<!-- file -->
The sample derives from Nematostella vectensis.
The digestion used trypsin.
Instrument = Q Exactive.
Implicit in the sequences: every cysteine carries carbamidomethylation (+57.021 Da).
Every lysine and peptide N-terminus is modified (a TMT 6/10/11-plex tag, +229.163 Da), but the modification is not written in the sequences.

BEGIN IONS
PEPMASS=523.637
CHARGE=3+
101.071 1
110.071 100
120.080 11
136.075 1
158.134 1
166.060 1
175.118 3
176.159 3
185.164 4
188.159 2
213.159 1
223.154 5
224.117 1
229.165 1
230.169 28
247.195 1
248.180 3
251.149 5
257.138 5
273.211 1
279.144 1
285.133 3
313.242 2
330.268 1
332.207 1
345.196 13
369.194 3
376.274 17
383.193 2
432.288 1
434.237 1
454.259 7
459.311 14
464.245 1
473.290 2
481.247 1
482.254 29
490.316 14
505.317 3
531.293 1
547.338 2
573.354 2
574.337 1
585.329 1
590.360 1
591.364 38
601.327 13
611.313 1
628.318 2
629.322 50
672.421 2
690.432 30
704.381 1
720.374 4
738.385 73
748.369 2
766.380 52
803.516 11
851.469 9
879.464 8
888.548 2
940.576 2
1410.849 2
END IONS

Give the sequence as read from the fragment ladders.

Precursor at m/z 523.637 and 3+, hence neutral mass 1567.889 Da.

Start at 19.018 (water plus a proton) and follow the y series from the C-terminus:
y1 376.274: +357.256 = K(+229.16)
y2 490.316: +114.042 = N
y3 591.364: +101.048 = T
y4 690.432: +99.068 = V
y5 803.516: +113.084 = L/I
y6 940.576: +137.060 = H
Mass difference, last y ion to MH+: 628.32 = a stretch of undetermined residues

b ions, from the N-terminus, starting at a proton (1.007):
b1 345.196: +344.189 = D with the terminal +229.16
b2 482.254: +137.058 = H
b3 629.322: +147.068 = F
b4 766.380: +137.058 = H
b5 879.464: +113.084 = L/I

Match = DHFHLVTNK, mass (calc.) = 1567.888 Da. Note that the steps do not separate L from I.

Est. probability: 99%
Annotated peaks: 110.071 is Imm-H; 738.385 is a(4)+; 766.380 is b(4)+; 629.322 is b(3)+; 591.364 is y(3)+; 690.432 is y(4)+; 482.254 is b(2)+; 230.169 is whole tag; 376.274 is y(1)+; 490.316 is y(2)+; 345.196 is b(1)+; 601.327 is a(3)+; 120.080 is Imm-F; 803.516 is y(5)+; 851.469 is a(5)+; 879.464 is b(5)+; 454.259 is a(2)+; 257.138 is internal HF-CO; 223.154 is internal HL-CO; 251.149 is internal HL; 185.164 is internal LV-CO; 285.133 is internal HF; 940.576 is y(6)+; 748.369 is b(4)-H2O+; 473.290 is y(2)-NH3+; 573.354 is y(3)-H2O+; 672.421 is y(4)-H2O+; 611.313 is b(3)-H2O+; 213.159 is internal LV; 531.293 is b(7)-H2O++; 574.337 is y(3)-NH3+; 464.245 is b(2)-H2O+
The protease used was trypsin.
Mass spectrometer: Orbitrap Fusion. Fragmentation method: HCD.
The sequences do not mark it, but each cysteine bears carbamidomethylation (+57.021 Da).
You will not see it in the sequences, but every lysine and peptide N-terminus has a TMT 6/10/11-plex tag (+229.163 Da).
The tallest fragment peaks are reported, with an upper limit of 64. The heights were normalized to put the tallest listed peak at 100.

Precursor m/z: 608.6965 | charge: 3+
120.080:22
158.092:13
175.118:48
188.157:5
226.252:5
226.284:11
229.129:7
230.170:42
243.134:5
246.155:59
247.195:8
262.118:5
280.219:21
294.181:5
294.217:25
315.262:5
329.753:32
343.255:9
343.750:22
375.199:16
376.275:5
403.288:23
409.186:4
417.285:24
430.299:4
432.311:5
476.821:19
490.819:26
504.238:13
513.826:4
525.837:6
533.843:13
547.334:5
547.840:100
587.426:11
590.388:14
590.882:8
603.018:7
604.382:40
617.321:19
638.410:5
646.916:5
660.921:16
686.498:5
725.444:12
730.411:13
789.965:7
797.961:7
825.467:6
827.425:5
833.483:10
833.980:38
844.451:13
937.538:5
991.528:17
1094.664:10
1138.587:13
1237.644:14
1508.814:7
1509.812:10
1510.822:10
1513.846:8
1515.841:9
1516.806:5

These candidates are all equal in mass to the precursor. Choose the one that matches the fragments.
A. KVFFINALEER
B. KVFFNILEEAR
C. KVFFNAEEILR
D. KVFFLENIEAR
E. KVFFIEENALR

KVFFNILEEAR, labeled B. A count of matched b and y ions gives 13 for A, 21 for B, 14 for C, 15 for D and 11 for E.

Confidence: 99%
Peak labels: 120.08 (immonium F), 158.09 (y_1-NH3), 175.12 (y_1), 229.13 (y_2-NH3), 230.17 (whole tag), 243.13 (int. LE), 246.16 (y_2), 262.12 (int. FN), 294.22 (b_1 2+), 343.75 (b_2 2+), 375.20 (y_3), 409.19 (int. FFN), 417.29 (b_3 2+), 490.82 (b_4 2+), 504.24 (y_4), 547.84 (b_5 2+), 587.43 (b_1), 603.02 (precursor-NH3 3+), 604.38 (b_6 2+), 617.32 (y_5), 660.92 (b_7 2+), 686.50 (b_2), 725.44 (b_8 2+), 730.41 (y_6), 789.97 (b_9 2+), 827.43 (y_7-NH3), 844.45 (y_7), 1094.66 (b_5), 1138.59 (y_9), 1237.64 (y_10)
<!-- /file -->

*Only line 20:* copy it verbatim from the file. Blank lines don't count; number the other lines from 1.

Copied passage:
223.154 5